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Print   /prɪnt/   Listen
Print

noun
1.
The text appearing in a book, newspaper, or other printed publication.
2.
A picture or design printed from an engraving.
3.
A visible indication made on a surface.  Synonym: mark.  "Paw prints were everywhere"
4.
Availability in printed form.  "His book is no longer in print"
5.
A copy of a movie on film (especially a particular version of it).
6.
A fabric with a dyed pattern pressed onto it (usually by engraved rollers).
7.
A printed picture produced from a photographic negative.  Synonym: photographic print.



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"Print" Quotes from Famous Books



... parents were, he took out his key and made for the door that admitted to the living rooms above. Over the knob was tacked a piece of paper. Dick took it off and carried it upstairs with him, where, in the light of the parlor, he read this message, in scrawling print: ...
— The Grammar School Boys Snowbound - or, Dick & Co. at Winter Sports • H. Irving Hancock

... be remembered when going on a hike: First, avoid long distances. A foot-weary, muscle-tired and temper-tried, hungry group of boys is surely not desirable. There are a lot of false notions about courage and bravery and grit that read well in print, but fail miserably in practice, and long hikes for boys is one of the most glaring of these notions. Second, have a leader who will set a good easy pace, say two or three miles an hour, prevent the boys from excessive water ...
— Boy Scouts Handbook - The First Edition, 1911 • Boy Scouts of America

... expectation, my dearest Erasmius: it will be your part to take care that you do not disappoint my expectation. Our studious youth are so in love with the book, seize upon it so eagerly, handle it so constantly, that your father has had repeatedly to print it, and I to enrich it with new additions. You might say it too was an [Greek: herasmion], the delight of the Muses, who foster sacred things. It will be the more your endeavour that you also may be what you are called, that is, that you may be, by learning and ...
— Colloquies of Erasmus, Volume I. • Erasmus

... talkative member or the family is a small woman, very wrinkled, with a stocking cap pulled over her gray hair. She wore a dress made of three different print materials; sleeves of one kind, collar of another and body of a third. Her front teeth were discolored, brown stubs, which suggested that ...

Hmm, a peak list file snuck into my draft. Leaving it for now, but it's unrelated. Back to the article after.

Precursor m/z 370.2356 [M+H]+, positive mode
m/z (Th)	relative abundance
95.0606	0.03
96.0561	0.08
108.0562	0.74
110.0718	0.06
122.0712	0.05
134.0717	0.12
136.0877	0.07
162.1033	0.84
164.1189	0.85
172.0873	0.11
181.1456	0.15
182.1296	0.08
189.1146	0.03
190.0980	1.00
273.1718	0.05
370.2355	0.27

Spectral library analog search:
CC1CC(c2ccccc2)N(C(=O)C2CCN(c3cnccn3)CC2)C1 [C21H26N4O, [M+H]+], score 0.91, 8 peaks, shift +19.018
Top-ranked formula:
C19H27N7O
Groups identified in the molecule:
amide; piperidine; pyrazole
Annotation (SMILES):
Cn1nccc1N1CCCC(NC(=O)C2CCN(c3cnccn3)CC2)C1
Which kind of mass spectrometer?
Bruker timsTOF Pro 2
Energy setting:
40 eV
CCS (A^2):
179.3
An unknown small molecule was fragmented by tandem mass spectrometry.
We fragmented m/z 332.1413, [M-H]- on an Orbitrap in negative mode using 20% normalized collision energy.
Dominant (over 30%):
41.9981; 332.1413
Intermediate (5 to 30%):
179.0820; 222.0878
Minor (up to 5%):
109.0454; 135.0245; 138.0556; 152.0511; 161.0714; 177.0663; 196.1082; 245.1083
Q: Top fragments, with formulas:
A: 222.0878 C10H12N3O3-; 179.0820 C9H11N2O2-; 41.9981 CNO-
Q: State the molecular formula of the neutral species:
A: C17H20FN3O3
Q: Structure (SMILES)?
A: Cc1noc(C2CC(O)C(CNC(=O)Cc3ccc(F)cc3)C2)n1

— Slave Narratives: A Folk History of Slavery in the United States - From Interviews with Former Slaves: Indiana Narratives • Works Projects Administration

... sung shanties to me from my childhood upwards. During boyhood I was constantly about amongst ships, and had learnt at first hand all the popular shanties before any collection of them appeared in print. I have in later years collected them from all manner of sailors, chiefly at Northumbrian sources. I have collated these later versions with those which I learnt at first hand as a boy from sailor ...
— The Shanty Book, Part I, Sailor Shanties • Richard Runciman Terry

... knead it on the paste-board till it becomes quite light. Then roll it out rather more than half an inch thick, and cut it into square cakes with a jagging iron or with a sharp knife. Stamp the surface of each with a cake print. Lay them in buttered pans, and bake them of a light ...
— Directions for Cookery, in its Various Branches • Eliza Leslie

... clothes, and for the noble pleasure of associating for an instant with the original of a coloured print of old London types, I bought a sprig of lavender. ...
— Walking-Stick Papers • Robert Cortes Holliday

... but a dint or impress on the soft brown loam, and yet, before my eyes were well upon it, I knew it for the print of a sharp heel—a sharp deep heel, having just in front of it the outline of a little foot. There is a story every boy was given to read when I was young, of Crusoe wrecked upon a desert isle, who, walking one day on the shore, was staggered by a single footprint in the sand, ...
— Moonfleet • J. Meade Falkner

... that soap may change the color of an article, as, for instance, scarlet hosiery or lilac print, if the garment be not badly soiled, it may be cleansed by washing without soap in water in which pared potatoes have been boiled. This method will also prevent color from running ...
— The Whitehouse Cookbook (1887) - The Whole Comprising A Comprehensive Cyclopedia Of Information For - The Home • Mrs. F.L. Gillette

... Brooke will want to print the paper and have it sent up to-morrow and so I am giving him the last of the stuff for it. It will not take long to set it up and then he can print ...
— The Hilltop Boys - A Story of School Life • Cyril Burleigh

... "the Magazine of Magazines" were about to publish his Elegy, and added, "I have but one bad way left to escape the honour they would inflict upon me; and therefore am obliged to desire you would make Dodsley print it immediately (which may be done in less than a week's time) from your copy, but without my name, in what form is most convenient for him, but on his best paper and character; he must correct the press himself,[1] and print it without any interval between the stanzas, ...
— Select Poems of Thomas Gray • Thomas Gray